Teets: "Space Assets More Important To Warfighters Than
America needs a roadmap to ensure future success, the Defense
Department's executive agent for space said earlier this week.
Peter B. Teets, undersecretary of the Air Force
and director of the National Reconnaissance Office (right),
discussed the country's top national security space priorities at a
media roundtable conference at the NRO headquarters here.
"Any discussion of priorities needs to start with the notion of
ensuring mission success in space operations," he said. "Our space
assets are now probably more important to warfighters, more
important to our ability to win the global war on terrorism than
they ever have been."
According to Teets, there have already been two successful
national security space launches in 2003, with 12 more scheduled.
There was only one last year.
Therein Lies The Rub
The key to maintaining the schedule, he said, is a viable fleet
of launch vehicles. The United States currently uses the Atlas V
and Delta IV evolved expendable launch vehicles to boost spacecraft
"It's important to have two EELVs ... as independent as possible
so, in the event one of them suffers a launch failure ... (it)
won't bring the ... program to a halt while we get to the root
cause, make the fix and get back into space again," he said.
While the current vehicles are the best the nation has ever had,
Teets said he is looking for better things to come.
"If we're going to have operational, responsive, assured access
to space, we need to (reduce launch preparation) time from weeks
and months down to hours and days," he said.
Smaller, Better, Faster, Cheaper
To accomplish that goal, Teets said he is expecting to see
smaller launch vehicles than can be erected on the launch pad,
bolted to a spacecraft and fueled by a tanker truck.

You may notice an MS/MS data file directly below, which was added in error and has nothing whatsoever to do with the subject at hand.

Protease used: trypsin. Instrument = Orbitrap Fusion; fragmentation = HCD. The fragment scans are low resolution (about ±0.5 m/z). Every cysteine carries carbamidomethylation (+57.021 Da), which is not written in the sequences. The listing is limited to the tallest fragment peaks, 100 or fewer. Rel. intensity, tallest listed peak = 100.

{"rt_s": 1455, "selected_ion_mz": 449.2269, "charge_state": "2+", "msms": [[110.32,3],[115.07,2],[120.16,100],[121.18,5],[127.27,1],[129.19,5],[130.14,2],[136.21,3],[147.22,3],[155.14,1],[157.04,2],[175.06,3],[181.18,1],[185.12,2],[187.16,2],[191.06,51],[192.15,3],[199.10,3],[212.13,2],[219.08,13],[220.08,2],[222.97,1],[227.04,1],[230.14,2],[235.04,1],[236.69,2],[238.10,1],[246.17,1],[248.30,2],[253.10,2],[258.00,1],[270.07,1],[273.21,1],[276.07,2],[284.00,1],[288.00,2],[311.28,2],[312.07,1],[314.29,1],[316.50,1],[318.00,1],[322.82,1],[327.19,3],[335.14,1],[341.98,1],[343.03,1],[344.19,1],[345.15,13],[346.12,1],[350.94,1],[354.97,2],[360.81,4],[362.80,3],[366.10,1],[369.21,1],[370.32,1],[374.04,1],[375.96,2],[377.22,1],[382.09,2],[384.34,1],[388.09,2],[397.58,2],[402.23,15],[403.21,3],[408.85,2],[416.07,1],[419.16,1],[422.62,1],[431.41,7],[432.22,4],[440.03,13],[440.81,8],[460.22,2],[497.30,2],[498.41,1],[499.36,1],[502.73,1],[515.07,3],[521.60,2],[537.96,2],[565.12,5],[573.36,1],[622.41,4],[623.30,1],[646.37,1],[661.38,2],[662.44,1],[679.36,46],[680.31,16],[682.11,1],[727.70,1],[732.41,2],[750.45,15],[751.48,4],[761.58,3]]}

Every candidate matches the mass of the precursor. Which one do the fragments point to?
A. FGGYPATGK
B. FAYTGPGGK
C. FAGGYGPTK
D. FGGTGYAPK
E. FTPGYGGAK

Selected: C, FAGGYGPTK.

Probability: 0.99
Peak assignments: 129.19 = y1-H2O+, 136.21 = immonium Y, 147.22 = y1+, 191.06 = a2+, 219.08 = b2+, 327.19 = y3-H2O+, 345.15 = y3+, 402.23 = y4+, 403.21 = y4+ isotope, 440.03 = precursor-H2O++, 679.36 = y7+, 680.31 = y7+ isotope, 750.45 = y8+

Other goals on the agenda include developing a cadre of space
professionals, integrating space capabilities for warfighting and
intelligence, getting space acquisition programs back on track and
refocusing on science and technology programs.
"Breakthrough technologies are going to allow us to collect our
adversaries' secrets without their knowing they're being
collected," Teets said. "If we're going to win this global war on
terrorism, we're going to have to get ourselves in position where
we can collect information about (terrorist groups). We need to
find out where they are, what they're thinking (and) what they're
Equally important, he said, is enhancing the nation's space
"Our space systems give us a very significant capability
advantage," Teets said. "There's no doubt in my mind that our
adversaries have taken note of that, so it's going to be important
for us to put meaningful resources against, first of all, space
What's Up There?
According to the undersecretary, the first step in defending
America's space assets is knowing more about what else is up
"We track objects, but we don't know an awful lot about what all
those objects may be," he said. "We need to get a better handle on
(that), then we need to implement some defensive measures."
Teets said the first space situational awareness measures would
include attack-warning sensors, but the nation needs to pursue
offensive space capabilities as well.
"The fact is that we're going to want to, if necessary, deny an
adversary their use of space," he said. "Offensive space capability
is something I think we need to start to work on."